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Number of people with diabetes rises in Utah - Ogden Clinic provided source, Standard-Examiner 4/30/2014

(Standard-Examiner) OGDEN -- SALT LAKE CITY — When it comes to type 2 diabetes, there’s both good and bad news to report, according to a recently released New England Journal of Medicine study.

The good news — heart attacks, strokes, kidney disease, amputations and other complications stemming from diabetes dropped in the U.S. between 1990 and 2010. The bad news — the number of those being diagnosed with the disease are on the rise.

“In Utah we saw similar results when we looked at crude rates of complications,” said Utah Department of Health epidemiologist Brenda Ralls. “Utah data show that there has been a slight drop in some of the complications mentioned in the study; however, the rate of diabetes itself nearly doubled in the same period, from 3.8 percent in 1990 to 7.2 percent in 2012.”

According to UDOH, more than 135,000 Utah adults have been diagnosed with diabetes, and about 500 Utahns die every year from the disease and it’s complications.

Dr. David Schmitz, a family physician at Ogden Clinic’s Canyon View Office in Ogden said he sees patients with diabetes every day in his practice.

“I estimate that 20 percent of all of our patient visits are for diabetic related concerns,” he said.

Dr. Natalie Trent, a family medicine resident at Porter Family Medicine Clinic at McKay-Dee Hospital, said about 30 percent or more of her patients have diabetes.

“Diabetes is something I commonly treat,” she said.

Diabetes is a disease that disrupts the way your body uses sugar, Schmitz said. All of the cells in your body use sugar for energy. Sugar is found in some of the foods we eat, absorbed by our stomach and intestines and into our blood. Insulin is a hormone that carries the sugar out of our blood and into our cells where it is converted into energy. If your body stops making Insulin you develop type 1 diabetes. If your body stop responding normally to the insulin your body makes then you have type 2 diabetes. The disease can be diagnosed through a simple blood test.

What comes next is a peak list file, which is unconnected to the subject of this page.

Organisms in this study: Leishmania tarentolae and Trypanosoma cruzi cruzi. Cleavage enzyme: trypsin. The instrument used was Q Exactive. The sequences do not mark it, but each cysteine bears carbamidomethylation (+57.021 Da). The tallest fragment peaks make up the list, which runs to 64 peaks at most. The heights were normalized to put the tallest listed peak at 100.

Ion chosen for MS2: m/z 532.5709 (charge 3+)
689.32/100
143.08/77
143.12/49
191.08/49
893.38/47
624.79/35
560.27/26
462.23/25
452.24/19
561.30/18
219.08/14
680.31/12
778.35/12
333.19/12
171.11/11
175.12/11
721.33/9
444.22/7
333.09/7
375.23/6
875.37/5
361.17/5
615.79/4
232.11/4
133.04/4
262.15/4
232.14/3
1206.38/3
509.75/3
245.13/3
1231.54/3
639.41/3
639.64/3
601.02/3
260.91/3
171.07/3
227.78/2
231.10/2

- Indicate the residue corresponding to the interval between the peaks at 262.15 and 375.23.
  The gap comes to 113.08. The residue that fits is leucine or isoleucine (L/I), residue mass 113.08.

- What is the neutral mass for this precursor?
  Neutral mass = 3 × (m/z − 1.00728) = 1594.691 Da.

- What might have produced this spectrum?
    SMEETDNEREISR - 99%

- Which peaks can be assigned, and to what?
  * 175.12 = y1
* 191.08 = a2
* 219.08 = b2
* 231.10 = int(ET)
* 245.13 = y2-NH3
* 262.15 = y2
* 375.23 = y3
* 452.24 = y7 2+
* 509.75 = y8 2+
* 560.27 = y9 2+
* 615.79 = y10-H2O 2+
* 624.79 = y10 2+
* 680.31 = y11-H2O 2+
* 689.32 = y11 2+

“Diabetes is becoming more prevalent because as a society we are simply gaining too much weight,” Schmitz said. “Many Americans eat too much, eat unhealthy foods and don’t get enough exercise. Sixty percent of Americans are overweight and 40 percent of American are obese. If you have a parent or sibling with diabetes you are 5 times more likely to develop the disease yourself.”

Trent said of diabetes include excessive urination or thirst, fatigue, weight loss, vision changes, burning pain or numbness in the feet, recurrent infections, sores that are slow to heal and hunger.

To prevent getting type 2 diabetes, both physicians recommend getting regular exercise, eat a diet that is high in vegetables and fruit but low in carbohydrates. Maintaining a normal weight is also very important and if you are overweight, do everything you can to eat right and exercise to get back to your optimal weight.

“Losing weight can be tough, but it is crucial to prevent diabetes,” Schmitz said.

For people to best manage diabetes after being diagnosed, it is critical they work with their health care provider.

“Talking with your doctor, maintaining a healthy weight, eating nutritious foods, and getting daily physical activity are key,” said Ralls. “Taking medication as prescribed and getting their screenings are also important things in managing the disease and avoiding complications.”